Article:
Fig. 3, Munich, “Crossing Borders”: Left wall, John Singer Sargent, Almina, Daughter of Asher Wertheimer, 1908. Oil on canvas. Tate Britain, London. Rear wall, Pierre-Nolasque Bergeret, Filippo Lippi (see fig. 4). Vitrine, Théodore Rivière, Salammbô and Mâtho, I love you!I love You! 1895. Bronze, ivory, gold, and turquoise. Musée d’Orsay, Paris.

Fig. 4, Pierre-Nolasque Bergeret, Fra Filippo Lippi, Slave in Algiers, Makes a Portrait of His Master, 1819. Oil on canvas. Musée d'Art Thomas-Henry, Cherbourg-Octeville. © artistic photo, courtesy Royal Museums of Fine Arts of Belgium, Brussels.

Fig. 5, Munich, “Crossing Borders”: Right wall, Osman Hamdi Bey, Persian Carpet Dealers on the Street, 1888. Oil on canvas. Staatliche Museen zu Berlin, Nationalgalerie, Berlin.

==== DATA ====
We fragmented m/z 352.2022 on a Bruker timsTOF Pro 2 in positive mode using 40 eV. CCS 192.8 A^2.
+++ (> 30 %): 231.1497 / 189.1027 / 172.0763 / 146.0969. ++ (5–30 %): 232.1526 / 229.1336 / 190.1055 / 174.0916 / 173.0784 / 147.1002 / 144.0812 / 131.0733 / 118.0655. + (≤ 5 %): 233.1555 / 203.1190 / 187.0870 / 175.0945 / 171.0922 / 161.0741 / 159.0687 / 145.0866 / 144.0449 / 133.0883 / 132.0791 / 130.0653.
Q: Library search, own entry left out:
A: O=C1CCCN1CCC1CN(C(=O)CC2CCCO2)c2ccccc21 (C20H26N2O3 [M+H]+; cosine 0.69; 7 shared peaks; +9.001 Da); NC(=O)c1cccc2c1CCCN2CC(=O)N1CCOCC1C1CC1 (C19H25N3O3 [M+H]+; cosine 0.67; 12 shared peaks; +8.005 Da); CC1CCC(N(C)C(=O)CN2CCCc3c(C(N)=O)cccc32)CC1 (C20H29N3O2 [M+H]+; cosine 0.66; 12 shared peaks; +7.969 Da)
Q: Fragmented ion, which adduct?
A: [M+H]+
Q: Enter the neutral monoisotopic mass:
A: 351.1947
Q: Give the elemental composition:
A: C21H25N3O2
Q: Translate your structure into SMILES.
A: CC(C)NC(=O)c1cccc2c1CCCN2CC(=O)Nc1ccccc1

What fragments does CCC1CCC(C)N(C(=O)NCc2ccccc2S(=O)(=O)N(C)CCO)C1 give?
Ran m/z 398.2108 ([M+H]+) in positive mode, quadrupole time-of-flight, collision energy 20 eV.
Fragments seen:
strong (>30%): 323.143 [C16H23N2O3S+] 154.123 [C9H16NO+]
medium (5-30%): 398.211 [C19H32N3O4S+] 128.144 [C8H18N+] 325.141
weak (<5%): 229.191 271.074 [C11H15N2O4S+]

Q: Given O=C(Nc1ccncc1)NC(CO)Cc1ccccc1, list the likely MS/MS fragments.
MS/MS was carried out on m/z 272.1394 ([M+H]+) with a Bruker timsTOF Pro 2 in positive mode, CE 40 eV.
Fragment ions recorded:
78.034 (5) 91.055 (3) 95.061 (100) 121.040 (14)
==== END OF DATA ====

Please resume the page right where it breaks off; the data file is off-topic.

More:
Edward W. Said remarked in the first paragraph of his hegemonic book of 1978 that "the Orient was almost a European invention."[1] Appropriately, the de facto capital of the European Union hosted in October 2010 the first international exhibition on the Continent in more than two decades to document the vision in European painting and sculpture of what was once called the Orient (fig. 1). Designed for audiences presumed to be unfamiliar with most of the artists associated with the label Orientalism or with the controversies that had made the term a pejorative for the past three decades, the exhibition assembled a characteristic sample within the two chosen media. Treading lightly through the long nineteenth century, it skirted – yet did not deliberately mask – the minefields of post-colonial theory. Among the aptly chosen works French and English names predominated, yet Austrian, Belgian, Czech, Dutch, Danish, German, Italian, Ottoman, Spanish, Swiss, and Russian artists represented peripheral streams of imagery channeled for this show.